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Published: January 3rd 2015
When we first read about the Al Dhafra Camel Festival in National Geographic, we were taken aback by the breath-taking photos often found in the magazine. The bright colors, the vivid scenes and the unusual sights...we were drawn to the notion of a festival that celebrated the beauty of camels. There were photos of baby camels riding in the back of pick-ups, dark black camels often not found in the USA and other scenes we hoped to encounter in our real life experience at the festival.
But there was one photo I never imagined we would see duplicated in action. This was a photo of a fully grown camel being lifted, by a crane, into a large livestock truck. The National Geographic photos illustrated a camel gracefully dangling in the air, her legs tucked neatly underneath her, as part of the loading process. The photos seemed unreal, fabricated at best. The feat seemed so absurd and obscure that surely it was a one-time, freakish event captured only because there were professional photographers available.
Never did I think we would be walking through a sandstorm, meandering to nowhere inparticular and we would stumble upon this exact sight. We first saw
it on the horizon--a camel dangling in the air. We raced closer, as fast as we could through the moving sand.
Luckily for us, the crew had four more camels to load. We stood ringside and watched the entire process. Sand was flying and camels were bauling, but it was a surprisingly seamless process.
Once the crane operator moved the camel over the truck, a man standing in the truck guided her into position. She was gently lowered into the truck. The process continued until everyone was placed and everyone had space in the truck. They were packed in like sardines, but they had the space they needed to be safe.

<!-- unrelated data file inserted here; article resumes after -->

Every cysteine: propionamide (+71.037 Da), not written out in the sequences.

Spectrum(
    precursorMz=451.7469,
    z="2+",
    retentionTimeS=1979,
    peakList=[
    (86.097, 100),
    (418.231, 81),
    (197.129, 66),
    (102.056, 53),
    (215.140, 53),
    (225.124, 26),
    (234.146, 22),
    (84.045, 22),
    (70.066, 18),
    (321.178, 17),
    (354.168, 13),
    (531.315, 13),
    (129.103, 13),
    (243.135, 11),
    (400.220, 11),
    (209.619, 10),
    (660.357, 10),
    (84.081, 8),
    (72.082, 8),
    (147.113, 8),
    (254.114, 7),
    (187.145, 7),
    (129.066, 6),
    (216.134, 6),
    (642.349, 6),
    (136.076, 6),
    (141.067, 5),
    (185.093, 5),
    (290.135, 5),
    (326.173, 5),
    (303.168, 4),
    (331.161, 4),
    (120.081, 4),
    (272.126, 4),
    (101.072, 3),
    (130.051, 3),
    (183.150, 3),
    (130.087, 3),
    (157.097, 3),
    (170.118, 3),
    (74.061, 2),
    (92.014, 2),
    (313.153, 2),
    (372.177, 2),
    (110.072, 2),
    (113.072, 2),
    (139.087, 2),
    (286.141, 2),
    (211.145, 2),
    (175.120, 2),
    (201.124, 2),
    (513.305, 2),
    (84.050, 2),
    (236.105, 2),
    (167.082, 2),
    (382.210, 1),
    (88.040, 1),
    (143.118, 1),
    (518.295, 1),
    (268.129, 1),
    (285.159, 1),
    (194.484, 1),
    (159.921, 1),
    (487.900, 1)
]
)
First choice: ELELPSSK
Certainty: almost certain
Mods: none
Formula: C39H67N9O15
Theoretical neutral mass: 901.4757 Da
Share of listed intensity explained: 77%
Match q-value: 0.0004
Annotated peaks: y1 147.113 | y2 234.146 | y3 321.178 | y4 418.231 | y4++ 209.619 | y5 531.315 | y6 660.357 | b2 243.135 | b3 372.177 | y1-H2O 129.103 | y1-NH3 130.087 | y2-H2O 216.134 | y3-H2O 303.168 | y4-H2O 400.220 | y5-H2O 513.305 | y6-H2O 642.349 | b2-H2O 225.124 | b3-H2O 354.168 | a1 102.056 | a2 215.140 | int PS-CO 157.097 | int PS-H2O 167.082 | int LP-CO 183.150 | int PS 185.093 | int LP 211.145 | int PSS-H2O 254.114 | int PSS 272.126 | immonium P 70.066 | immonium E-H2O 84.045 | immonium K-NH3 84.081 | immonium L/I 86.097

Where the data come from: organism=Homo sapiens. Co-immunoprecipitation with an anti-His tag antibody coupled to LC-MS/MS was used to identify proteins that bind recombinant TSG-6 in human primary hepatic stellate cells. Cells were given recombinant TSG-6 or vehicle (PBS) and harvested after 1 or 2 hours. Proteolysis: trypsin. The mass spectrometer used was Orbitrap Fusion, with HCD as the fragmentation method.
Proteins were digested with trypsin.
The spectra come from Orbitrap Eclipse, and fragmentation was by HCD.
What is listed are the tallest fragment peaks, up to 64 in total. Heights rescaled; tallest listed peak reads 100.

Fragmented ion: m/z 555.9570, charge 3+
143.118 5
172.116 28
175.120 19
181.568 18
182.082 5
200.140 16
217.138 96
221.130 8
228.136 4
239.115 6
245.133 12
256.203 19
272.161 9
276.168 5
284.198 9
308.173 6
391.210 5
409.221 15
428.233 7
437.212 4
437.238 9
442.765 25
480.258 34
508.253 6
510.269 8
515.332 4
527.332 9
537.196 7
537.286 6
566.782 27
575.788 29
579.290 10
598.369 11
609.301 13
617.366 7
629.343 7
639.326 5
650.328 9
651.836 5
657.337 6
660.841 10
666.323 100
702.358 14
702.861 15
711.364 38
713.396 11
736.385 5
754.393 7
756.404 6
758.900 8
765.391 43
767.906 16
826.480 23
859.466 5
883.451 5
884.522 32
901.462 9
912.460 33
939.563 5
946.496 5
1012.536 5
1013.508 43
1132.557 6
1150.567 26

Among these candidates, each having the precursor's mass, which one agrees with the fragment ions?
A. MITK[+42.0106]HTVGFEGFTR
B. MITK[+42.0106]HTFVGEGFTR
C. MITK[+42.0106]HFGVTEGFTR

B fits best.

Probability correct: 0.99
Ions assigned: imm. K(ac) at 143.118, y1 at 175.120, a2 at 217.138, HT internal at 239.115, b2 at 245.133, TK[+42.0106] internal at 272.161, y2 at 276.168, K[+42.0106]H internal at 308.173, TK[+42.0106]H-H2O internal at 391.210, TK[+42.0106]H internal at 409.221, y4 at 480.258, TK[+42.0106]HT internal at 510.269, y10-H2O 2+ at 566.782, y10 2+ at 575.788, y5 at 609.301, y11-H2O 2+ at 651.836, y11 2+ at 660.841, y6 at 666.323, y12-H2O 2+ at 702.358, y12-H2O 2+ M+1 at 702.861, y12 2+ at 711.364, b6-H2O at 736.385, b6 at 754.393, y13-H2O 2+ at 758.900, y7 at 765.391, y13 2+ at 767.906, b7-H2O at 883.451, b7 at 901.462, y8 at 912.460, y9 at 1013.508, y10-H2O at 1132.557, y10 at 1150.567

The babies were always loaded last and placed where they could be close enough to their mamas so that no one was distressed. The very small babies were lifted by a herdsman and left without any ropes, tethers or halters.
Sometimes a man from the crew rode in the back of the truck with the camels, sometimes it was just camels. The adult camels were always left tethered and harnessed for the journey home. I assume this was to keep them safe--any movement or attempts
to stand could surely result in broken legs and the such.
The hardest part of the process seemed to be catching, tethering and harnessing the unwilling camels. We witnessed some that really put up a fight for the handlers.
It took 4-5 men to complete the task and we never saw one of the men wearing boots or gloves. In fact, we often saw them wrestling these camels in sandals or even shoeless.
Before it was all over, we ended up seeing this crazy scene several times and we never got bored with it.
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